Published: Jun 27, 2012 11:11 AM
Modified: Jun 27, 2012 11:12 AM
Gerald Holleman: Fiscal responsibility needed in Holly Springs budget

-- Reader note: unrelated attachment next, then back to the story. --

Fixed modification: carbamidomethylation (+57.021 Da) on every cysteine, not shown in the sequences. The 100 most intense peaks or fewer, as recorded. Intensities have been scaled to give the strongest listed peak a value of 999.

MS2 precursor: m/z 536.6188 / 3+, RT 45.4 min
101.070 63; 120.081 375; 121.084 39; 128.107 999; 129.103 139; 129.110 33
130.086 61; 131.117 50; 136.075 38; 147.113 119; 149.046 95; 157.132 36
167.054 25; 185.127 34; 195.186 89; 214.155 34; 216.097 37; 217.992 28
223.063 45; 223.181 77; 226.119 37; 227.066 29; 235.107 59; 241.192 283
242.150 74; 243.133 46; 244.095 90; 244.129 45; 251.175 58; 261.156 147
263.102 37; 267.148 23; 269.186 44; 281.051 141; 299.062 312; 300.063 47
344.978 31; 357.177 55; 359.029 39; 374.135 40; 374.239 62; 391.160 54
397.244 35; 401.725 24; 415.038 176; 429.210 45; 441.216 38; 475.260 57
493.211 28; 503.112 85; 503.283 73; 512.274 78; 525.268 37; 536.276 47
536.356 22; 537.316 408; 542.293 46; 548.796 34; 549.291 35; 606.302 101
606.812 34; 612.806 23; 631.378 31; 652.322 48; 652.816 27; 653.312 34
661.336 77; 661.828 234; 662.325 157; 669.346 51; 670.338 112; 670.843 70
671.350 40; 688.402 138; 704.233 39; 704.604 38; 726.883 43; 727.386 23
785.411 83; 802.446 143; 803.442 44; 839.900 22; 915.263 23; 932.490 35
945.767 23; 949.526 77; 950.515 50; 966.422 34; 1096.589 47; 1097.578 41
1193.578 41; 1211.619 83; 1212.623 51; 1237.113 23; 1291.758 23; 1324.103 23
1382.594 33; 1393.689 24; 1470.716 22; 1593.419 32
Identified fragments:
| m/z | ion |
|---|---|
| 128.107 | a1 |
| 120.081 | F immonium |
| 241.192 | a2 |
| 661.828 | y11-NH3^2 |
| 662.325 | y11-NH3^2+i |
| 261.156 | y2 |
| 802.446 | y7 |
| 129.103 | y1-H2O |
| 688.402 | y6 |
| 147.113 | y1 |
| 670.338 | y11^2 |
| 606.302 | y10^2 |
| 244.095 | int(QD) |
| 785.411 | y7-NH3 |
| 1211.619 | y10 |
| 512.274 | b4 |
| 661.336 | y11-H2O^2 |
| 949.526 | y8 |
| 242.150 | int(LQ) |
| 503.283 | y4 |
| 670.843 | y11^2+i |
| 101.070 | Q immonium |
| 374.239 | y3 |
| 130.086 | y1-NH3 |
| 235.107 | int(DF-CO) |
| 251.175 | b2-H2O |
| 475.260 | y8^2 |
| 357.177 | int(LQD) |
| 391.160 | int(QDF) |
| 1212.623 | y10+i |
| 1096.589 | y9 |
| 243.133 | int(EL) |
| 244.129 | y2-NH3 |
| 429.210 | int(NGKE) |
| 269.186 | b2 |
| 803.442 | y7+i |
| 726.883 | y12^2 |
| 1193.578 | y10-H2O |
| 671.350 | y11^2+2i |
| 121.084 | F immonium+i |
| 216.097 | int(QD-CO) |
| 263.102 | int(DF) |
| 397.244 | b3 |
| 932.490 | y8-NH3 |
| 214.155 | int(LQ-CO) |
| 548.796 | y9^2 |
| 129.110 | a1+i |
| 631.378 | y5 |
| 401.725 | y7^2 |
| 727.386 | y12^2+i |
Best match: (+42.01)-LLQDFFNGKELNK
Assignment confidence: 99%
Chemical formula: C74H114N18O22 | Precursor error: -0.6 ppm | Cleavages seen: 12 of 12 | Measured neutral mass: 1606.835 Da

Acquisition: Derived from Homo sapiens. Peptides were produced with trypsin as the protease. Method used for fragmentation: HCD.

On June 29, the Holly Springs Town Council is poised to vote on the annual budget. Let us hope that council members will be fiscally responsible and gratified to be leading a municipality that is able to propose spending increases rather than being asked to do more with less. Though voters passed a bond referendum to cover projects for parks and recreation, the margin for approval was not profound. Clearly 40 percent of voters did not support the referendum because they believed it would result in a tax increase. At least some of the 60 percent voted in faith that the council would keep its promise not to raise taxes. However respecting the values that made the community attractive, viable parks and recreation are important in measuring quality of life, and we must move forward.Holly Springs has a demographic of 8000 residents under the age of 18. Existing park and recreation facilities are designed to accommodate 1000. According to Councilman Chet Van Fossen, we are about $40 million behind in projects to serve recreational needs because of past concerns that outweighed the benefits of providing soccer fields, basketball courts, football equipment and the like. Similar projects may be apparent in the proposed budget. Perhaps the council might reassess a few priorities.For instance, one line item for $250,000 proposes building a pedestrian bridge at Bass Lake. Another targets $300,000 for a design plan for a building to house the town’s police force. Nowhere have I seen projections for the cost of the building, but someone wants a plan – at a cost of $300,000. Are these projects fiscally responsible when we are asking at least 40 percent of voters, who do not want a tax increase, to foot the bill? How well does either expenditure address the immediate need of families for practical recreational facilities? As lovely as a foot bridge may be, rambunctious adolescents will not get their needs met by romping across it. And while a few adults will gain satisfaction from looking at a lovely building, it will not deter one criminal. Are these the kinds of projects that previously outweighed development of parks and recreation? Are they needed urgently enough to force voters who could be cash-strapped to pay for them now? Scrutiny of the budget reveals other examples, but these are the most egregious. The two councilwomen already are wisely dubious about a budget that calls for increased taxation. Let us hope others follow their prudence.According to N.C. Treasurer data, Holly Springs’ debt is among the highest of any state municipality of its size. Its per capita taxes and expenses are also high. A look at comparative salaries reveals similar patterns in that area too. Before you burden citizens with additional taxes, I urge council members to work more effectively with what we have. Just because you can get the money doesn’t mean you have to.Gerald Holleman is a former mayor of Holly Springs.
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